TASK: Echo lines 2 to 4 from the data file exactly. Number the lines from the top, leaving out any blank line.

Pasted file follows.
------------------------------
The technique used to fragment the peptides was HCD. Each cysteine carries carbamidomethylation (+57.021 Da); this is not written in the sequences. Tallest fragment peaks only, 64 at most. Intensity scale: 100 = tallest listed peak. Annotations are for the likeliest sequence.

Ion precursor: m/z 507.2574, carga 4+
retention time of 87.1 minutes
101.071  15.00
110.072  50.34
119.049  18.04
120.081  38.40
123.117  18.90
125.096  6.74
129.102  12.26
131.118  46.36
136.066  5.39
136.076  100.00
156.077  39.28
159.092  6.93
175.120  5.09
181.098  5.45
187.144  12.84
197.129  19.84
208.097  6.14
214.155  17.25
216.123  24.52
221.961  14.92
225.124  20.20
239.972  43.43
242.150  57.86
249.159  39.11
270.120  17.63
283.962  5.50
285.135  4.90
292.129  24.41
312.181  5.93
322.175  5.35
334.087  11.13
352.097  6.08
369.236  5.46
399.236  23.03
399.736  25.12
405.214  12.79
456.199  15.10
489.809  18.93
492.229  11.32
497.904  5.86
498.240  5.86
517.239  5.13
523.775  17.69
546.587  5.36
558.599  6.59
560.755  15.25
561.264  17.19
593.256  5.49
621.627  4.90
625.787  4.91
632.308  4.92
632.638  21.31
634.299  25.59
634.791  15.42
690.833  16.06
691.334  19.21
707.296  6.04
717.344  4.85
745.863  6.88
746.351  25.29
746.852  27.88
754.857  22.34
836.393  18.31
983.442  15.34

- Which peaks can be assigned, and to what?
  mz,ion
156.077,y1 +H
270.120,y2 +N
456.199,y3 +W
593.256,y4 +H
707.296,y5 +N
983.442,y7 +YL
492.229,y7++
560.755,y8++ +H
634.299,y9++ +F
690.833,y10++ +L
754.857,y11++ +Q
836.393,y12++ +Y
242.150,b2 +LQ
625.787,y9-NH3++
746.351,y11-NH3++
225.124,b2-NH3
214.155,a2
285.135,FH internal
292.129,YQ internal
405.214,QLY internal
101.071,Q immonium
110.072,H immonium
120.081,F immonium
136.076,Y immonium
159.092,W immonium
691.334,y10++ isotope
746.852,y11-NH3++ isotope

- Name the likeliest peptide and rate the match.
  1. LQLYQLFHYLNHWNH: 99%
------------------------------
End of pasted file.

Ion precursor: m/z 507.2574, carga 4+
retention time of 87.1 minutes
101.071  15.00